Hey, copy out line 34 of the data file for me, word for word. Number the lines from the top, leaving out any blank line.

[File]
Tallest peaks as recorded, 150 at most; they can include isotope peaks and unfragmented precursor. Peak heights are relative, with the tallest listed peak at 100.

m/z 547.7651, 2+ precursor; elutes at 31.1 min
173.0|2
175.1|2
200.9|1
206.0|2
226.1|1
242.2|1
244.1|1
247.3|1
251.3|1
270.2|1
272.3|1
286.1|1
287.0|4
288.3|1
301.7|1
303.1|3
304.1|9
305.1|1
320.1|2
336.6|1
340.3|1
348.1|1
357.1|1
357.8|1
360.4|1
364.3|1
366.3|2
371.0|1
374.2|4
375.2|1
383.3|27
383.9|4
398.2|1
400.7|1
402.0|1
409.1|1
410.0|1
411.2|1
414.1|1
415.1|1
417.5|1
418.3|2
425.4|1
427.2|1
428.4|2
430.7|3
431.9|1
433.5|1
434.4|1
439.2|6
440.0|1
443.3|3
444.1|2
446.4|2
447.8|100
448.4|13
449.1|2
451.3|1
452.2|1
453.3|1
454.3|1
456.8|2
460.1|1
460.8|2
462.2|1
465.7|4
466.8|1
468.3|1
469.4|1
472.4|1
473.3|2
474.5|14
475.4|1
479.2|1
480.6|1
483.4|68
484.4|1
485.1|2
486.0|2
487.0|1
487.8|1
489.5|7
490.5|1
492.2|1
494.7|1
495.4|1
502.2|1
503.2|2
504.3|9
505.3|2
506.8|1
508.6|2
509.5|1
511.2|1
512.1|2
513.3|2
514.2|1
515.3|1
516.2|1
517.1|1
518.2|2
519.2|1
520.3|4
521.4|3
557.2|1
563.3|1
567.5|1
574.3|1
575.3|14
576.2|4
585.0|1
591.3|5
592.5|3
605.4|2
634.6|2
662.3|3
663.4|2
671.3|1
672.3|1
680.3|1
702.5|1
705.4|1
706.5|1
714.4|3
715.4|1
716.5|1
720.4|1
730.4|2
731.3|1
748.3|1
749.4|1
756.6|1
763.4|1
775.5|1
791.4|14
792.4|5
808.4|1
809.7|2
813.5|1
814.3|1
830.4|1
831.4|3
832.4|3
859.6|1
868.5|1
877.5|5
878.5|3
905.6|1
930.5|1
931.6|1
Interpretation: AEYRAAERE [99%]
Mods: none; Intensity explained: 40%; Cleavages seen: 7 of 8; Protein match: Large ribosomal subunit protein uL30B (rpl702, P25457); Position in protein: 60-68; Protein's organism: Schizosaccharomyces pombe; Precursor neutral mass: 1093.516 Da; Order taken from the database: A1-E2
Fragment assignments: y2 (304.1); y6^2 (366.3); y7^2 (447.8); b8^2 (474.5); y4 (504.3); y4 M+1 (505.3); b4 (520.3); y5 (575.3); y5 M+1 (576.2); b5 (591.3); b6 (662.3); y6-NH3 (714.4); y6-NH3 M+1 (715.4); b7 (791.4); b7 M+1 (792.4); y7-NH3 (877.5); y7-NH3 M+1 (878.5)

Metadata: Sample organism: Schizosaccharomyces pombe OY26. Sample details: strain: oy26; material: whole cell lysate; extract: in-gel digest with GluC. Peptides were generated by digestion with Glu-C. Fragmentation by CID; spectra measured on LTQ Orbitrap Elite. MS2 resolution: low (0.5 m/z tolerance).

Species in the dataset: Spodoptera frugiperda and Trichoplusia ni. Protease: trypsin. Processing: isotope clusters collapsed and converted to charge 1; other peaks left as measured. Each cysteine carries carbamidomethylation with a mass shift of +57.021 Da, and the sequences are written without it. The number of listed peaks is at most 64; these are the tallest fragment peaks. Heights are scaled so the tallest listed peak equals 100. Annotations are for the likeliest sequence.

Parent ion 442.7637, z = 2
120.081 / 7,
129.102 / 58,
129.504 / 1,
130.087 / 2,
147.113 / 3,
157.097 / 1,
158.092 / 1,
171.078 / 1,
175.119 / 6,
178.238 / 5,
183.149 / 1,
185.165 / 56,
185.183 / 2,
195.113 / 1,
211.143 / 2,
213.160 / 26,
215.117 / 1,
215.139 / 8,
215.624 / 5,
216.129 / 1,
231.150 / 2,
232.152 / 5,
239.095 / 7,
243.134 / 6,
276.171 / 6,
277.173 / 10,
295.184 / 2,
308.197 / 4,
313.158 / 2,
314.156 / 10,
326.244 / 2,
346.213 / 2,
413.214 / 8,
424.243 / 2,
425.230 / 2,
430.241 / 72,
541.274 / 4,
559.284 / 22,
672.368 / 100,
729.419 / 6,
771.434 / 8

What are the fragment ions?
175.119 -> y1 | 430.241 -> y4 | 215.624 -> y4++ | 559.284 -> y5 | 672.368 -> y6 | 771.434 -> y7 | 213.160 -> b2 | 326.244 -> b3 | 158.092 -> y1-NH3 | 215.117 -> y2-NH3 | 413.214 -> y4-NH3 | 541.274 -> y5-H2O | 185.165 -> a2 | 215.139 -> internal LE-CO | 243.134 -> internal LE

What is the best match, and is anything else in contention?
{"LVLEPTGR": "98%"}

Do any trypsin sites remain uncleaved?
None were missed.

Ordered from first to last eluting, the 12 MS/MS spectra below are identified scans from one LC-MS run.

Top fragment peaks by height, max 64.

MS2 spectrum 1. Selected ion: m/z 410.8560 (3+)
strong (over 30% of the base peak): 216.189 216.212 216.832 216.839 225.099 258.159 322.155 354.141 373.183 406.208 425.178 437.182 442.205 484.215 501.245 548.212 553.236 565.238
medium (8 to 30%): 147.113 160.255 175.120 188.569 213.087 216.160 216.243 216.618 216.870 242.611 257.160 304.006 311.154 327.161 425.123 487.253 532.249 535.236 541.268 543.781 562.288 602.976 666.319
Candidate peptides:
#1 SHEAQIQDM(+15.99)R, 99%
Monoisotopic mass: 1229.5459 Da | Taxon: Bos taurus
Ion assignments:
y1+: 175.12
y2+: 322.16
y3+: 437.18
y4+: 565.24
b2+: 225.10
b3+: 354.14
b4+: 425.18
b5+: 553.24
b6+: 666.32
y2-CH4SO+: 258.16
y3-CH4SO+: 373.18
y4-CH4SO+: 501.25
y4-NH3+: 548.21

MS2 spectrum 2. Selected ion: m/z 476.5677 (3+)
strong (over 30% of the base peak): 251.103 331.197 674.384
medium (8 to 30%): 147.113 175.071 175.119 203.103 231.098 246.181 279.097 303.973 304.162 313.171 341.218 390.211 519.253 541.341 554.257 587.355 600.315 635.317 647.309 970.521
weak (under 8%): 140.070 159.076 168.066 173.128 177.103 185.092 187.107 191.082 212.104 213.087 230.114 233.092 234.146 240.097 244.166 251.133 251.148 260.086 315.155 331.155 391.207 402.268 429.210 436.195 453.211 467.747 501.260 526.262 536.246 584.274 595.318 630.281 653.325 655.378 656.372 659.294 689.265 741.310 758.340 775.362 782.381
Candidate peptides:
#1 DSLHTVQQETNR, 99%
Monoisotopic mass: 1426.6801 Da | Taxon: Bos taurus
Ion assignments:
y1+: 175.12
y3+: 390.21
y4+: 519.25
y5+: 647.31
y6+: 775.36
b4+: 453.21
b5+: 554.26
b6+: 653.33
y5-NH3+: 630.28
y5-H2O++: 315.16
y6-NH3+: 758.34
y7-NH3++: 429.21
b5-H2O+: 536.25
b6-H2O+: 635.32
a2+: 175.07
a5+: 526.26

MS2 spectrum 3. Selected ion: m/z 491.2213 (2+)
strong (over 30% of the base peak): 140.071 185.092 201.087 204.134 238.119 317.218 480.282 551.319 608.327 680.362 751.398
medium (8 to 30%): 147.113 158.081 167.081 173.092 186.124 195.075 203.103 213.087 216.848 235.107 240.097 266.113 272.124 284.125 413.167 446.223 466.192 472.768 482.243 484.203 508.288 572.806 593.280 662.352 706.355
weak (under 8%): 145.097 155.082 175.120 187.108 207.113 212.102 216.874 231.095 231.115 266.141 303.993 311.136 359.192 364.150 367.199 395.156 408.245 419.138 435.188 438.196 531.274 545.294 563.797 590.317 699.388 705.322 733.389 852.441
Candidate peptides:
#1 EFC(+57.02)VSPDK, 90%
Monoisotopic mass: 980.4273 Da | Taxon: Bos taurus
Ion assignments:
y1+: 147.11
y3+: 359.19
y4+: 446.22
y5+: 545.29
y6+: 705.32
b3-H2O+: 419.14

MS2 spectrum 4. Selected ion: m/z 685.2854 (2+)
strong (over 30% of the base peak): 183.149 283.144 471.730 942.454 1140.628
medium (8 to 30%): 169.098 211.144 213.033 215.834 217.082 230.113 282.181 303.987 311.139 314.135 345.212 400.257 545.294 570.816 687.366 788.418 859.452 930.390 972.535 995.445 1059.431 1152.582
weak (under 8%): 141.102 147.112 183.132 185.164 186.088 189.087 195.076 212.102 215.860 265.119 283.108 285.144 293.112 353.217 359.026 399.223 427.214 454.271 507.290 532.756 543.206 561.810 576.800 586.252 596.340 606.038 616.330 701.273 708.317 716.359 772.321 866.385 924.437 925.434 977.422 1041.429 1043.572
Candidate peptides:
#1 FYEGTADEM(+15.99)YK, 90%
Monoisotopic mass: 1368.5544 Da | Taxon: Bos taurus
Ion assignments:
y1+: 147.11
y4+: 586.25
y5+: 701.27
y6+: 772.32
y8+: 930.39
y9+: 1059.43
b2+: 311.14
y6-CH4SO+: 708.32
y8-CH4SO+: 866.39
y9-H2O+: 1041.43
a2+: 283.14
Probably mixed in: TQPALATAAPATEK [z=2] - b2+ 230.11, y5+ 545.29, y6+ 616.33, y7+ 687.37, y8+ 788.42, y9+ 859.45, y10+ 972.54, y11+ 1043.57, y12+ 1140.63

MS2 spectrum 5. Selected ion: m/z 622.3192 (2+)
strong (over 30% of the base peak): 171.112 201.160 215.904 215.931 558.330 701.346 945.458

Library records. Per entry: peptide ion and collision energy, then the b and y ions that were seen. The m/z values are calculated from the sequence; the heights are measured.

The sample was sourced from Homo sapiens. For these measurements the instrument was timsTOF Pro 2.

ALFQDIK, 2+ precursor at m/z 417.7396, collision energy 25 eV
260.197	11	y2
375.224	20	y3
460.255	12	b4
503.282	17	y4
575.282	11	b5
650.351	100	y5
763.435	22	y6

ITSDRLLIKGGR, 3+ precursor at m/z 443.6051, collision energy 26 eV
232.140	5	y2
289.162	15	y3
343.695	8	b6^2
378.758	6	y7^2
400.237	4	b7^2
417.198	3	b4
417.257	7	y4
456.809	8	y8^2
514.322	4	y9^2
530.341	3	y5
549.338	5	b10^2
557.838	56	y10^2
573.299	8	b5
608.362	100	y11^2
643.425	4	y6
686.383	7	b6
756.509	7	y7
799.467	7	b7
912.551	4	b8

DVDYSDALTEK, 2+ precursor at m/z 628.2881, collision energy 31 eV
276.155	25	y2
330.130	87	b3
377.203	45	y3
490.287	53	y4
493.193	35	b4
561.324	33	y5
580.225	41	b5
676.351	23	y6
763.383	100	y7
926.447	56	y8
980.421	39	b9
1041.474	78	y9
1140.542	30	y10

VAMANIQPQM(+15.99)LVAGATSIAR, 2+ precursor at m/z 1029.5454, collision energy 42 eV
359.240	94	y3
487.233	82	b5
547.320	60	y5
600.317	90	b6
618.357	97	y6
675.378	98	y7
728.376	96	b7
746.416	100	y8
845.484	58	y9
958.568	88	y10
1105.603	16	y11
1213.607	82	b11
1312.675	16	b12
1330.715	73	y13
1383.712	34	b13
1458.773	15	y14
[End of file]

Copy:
383.9|4